For a business centered on blended beverages, keeping noise in check is as much a consideration as functionality when choosing equipment. “If you have four or five [standard] blenders going, you can’t hear the person taking your order. It’s really loud,” says Davis Jaeger, food scientist and product development manager of Smoothie King.
Yet, it’s not an all-or-nothing proposition. “We’re a lively brand and our cafes are upbeat,” says Lake Dawson, product development chef for Tropical Smoothie Café. “We found that we really liked a little bit of the noise from the blenders, because it helps fold the consumer into the culture of the on-the-move, active lifestyle.”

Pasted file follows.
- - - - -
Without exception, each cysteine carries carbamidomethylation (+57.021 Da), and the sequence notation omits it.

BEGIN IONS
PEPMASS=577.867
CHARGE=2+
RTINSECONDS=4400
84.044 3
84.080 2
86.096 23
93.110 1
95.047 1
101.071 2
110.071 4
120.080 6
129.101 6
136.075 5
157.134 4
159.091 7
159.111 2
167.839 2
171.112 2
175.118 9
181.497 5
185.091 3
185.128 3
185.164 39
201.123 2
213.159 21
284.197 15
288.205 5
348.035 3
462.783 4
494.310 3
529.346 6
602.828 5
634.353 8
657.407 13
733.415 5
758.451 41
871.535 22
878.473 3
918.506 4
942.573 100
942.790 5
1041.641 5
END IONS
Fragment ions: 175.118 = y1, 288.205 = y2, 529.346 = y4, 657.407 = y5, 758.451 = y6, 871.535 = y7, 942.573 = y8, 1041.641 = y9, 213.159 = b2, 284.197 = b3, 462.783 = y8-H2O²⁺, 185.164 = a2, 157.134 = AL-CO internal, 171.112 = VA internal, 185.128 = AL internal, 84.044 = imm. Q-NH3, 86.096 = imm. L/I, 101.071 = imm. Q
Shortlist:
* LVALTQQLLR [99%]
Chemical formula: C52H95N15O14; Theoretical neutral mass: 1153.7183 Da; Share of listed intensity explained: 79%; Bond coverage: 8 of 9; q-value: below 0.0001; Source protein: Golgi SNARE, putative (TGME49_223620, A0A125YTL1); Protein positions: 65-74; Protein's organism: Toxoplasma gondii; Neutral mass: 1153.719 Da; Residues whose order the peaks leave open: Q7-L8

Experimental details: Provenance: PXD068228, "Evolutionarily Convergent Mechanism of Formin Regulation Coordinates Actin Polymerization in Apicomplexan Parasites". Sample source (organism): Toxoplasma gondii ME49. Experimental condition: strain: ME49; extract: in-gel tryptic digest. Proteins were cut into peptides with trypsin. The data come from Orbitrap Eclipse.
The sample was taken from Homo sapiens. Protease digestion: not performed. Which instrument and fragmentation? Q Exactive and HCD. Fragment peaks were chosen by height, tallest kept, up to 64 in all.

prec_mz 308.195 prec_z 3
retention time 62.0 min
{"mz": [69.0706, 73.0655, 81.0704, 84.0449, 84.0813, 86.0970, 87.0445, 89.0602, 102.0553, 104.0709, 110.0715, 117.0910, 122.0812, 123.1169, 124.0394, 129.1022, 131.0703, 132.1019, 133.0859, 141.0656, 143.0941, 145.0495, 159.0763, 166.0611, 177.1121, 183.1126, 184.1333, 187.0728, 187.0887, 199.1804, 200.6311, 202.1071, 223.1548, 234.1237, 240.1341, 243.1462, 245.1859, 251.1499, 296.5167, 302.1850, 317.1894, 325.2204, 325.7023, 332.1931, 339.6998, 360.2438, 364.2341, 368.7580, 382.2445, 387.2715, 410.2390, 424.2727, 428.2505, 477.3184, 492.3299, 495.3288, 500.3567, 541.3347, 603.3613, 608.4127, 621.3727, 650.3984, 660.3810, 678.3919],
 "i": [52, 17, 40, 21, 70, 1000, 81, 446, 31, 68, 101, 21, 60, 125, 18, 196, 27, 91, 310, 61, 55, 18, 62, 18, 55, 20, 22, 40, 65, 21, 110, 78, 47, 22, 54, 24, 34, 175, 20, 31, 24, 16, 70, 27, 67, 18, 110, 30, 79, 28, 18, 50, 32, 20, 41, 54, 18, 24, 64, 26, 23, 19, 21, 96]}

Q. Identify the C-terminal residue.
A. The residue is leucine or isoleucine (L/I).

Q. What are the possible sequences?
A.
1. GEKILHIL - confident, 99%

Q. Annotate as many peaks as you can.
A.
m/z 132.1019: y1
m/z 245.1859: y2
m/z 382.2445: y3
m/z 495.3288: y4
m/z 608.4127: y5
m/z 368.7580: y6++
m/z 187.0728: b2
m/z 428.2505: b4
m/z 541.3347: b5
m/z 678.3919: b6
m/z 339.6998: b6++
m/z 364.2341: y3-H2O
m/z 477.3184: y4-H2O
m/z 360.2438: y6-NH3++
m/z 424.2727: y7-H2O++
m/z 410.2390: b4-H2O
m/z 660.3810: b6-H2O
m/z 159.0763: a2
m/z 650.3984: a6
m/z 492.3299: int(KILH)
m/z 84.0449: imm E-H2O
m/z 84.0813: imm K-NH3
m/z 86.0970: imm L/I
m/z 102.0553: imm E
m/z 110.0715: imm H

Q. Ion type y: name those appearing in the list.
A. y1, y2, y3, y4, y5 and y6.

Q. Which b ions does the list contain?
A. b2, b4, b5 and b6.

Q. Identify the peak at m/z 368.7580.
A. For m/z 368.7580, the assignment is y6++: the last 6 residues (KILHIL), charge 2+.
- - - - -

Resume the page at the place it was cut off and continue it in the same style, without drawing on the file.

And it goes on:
In addition to managing sound, restaurant operators are looking to new blender models to speed up production, avoid cross-contamination and create housemade sauces and other concoctions beyond drinks. “In order to get the biggest return on investment, we’re trying to incorporate [blenders] on both sides of the business,” says Dawson.
Six of his locations are testing blenders with colored bowls to separate sweet smoothies from savory sauces and potential allergens. The colored bowls aren’t just reminders for staff to keep ingredients separate, they’re visual cues that reinforce to customers with allergies that the restaurant is taking care to avoid cross-contamination, Dawson adds. “What we find is that it helps the customer trust us,” he says.